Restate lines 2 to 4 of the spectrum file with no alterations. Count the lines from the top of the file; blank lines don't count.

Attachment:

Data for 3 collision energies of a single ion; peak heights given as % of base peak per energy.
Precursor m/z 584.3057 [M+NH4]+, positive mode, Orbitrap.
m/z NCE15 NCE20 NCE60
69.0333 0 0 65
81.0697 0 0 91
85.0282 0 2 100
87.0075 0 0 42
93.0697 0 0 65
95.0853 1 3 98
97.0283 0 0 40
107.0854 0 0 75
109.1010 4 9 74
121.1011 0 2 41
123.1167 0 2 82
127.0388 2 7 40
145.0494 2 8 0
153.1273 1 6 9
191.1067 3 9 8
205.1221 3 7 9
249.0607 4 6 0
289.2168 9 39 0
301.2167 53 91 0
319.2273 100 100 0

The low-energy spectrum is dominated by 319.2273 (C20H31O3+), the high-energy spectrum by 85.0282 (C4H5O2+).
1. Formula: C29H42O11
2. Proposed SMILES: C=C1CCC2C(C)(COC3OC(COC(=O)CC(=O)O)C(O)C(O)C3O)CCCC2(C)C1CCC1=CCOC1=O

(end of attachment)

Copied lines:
Precursor m/z 584.3057 [M+NH4]+, positive mode, Orbitrap.
m/z NCE15 NCE20 NCE60
69.0333 0 0 65